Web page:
Amber Waves of Pain, by David Bax
Maybe if I start by rehashing all the things that didn’t work with last year’s The Purge, it will become clear why, in comparison, the sequel, The Purge: Anarchy, is rather enjoyable. The first film took a lunkheaded, high concept premise – all crime is legal for 12 hours a year so citizens have a release for their worst impulses – and then took every step possible to steer away from the mayhem such an arrangement would seem to promise. It also asked us to take this conceit not as winking, overblown satire but as a bone-dry and serious contemplation of the privilege inherent to the upper class. Anarchy is, on the other hand, much closer to the movie we shamelessly expected: a swan dive into ludicrous exploitation violence and B-movie suspense.
Anarchy brings together a disparate group of non-wealthy Americans on Purge night. A waitress and her teenage daughter, a couple on the verge of separation, and a grieving father find themselves, for various reasons, out in the city streets while their fellow countrymen and women “release the beast.” They will have to stick together and depend on one another to survive the night until the siren sounds and the snuff version of American Gladiators closes for another year.
Writer/director James DeMonaco returns, but with an invigorating surge of confidence and ambition. His targets this time cover a vast range. Active hostility from the haves toward the have-nots; racial imbalance across the classes; the selfish pettiness humans can exhibit, whether borne from comfortable complacency or from hopeless frustration; the way ghettoization turns the lower classes against one another; the potential for violent revolution on the part of the oppressed. These are just some the thematic curtains hung on each scene depicting vicious beatings, large-caliber bullets obliterating flesh, bodies being crushed by cars, blood-drenched women wandering the streets and all the other pulpy scenarios DeMarco concocts. While it’s good that he refuses to cynically treat these issues lightly, it’s also a bit numbing when the messages, simple as they are, are so much louder than the gunshots.
As pretentious as Anarchy gets in its polemics, it is wildly unpretentious in its action. Big cars, big guns and big explosives rule the day. Frank Grillo, as the gruff but psychologically wounded father and de facto leader of the group, barks and growls his lines more than he speaks them. Conversely, the movie’s Big Bad barely speaks at all. With veteran tough guy character actor Jack Conley’s face, he doesn’t need to, particularly when that face is half drenched in blood.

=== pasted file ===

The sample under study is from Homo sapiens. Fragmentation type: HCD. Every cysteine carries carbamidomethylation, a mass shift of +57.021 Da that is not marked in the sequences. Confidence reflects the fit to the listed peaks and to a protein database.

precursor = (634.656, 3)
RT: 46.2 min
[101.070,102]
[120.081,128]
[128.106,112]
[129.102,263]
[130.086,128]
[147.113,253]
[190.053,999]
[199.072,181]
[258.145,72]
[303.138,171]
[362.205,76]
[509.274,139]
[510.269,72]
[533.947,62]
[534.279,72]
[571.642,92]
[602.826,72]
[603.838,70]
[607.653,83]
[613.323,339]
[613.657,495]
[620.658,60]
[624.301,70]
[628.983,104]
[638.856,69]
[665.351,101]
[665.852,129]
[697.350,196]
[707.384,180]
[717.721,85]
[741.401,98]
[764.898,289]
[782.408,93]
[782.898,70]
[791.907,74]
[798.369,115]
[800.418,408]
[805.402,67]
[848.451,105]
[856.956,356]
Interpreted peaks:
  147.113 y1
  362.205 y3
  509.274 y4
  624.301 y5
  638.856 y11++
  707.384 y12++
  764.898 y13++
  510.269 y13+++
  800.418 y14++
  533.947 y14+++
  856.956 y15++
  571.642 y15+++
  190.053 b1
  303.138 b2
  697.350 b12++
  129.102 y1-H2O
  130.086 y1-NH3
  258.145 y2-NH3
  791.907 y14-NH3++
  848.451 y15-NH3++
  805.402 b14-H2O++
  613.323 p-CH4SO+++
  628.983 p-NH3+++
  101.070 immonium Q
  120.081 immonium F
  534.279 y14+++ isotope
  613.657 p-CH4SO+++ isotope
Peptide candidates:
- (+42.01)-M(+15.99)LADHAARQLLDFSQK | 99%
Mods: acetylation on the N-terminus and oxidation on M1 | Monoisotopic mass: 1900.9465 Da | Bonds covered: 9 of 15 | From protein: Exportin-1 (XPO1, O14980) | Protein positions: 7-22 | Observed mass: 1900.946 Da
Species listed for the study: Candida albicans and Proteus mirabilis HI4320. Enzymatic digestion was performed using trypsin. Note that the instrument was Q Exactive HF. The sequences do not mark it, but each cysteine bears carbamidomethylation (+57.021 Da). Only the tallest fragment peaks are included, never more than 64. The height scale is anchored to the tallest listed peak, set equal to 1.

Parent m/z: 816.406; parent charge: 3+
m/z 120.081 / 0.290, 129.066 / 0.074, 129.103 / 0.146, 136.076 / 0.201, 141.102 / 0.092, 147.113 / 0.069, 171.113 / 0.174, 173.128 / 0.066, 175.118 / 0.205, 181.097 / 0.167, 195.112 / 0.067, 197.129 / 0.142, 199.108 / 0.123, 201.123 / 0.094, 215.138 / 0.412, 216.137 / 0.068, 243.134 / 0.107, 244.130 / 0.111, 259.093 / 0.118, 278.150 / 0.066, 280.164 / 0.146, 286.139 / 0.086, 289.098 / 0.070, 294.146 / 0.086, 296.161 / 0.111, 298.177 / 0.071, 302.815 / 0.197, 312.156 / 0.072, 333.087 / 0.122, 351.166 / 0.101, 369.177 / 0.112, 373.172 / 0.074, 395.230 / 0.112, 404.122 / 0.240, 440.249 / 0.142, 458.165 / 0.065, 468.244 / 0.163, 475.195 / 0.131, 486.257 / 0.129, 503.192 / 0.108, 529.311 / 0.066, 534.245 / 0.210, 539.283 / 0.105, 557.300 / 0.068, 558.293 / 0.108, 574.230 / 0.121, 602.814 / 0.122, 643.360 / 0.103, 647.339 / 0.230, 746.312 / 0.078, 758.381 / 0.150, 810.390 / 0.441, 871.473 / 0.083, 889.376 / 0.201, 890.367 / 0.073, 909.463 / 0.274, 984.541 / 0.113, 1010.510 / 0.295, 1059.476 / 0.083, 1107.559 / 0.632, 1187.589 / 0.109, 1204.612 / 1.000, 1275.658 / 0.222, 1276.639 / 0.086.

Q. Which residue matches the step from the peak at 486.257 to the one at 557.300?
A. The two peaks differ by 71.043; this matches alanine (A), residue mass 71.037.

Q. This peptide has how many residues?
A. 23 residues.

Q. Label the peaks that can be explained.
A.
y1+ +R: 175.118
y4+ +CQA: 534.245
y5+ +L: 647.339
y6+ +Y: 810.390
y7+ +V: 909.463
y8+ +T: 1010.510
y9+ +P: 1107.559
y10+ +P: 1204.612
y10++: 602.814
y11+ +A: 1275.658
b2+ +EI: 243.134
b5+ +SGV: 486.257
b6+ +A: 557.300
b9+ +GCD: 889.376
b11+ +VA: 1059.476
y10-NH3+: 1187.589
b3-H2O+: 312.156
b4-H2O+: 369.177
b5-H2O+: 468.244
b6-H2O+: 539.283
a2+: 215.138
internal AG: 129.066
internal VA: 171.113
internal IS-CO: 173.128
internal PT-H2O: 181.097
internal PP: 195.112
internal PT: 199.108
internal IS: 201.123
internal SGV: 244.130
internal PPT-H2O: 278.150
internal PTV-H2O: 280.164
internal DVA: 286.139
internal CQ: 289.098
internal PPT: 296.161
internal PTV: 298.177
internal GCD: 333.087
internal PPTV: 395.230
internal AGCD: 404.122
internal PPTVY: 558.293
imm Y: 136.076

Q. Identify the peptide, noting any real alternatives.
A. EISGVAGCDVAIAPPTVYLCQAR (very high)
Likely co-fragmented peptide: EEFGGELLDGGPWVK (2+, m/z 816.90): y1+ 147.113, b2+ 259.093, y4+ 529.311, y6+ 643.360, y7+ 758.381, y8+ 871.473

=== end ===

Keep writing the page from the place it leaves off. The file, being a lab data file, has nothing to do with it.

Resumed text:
Despite a preoccupation with weaponry and vehicles, The Purge: Anarchy still has its roots more in the genre of horror than action. When used well, that influence means there’s a creeping dread waiting around every corner and just beyond the throw of every flashlight in the dark. The other side of the horror coin, though, means that we get scenes of women screaming at the sight of rats and of women falling down while being chased that were tired clichés before most of the cast was born. It’s worth noting, however, that in another brawny blockbuster-filled summer, this movie passes the Bechdel test with flying colors.
Ultimately a tick or two above mediocre, it’s hard to say how (or even if) The Purge: Anarchy will be remembered. For one thing, its solid employment of downtown Los Angeles as a living nightmare-scape won’t fit in with the city’s growing redefinition. These characters aren’t likely to make use of the DTLA hashtag any time soon; the movie is kind of the anti-(500) Days of Summer. But in the immediate present, it at least takes part in a relevant conversation about our nation’s economic divides. The FOX newscasters who shout “class warfare” at the slightest provocation are going to have a fit if they bother to see it.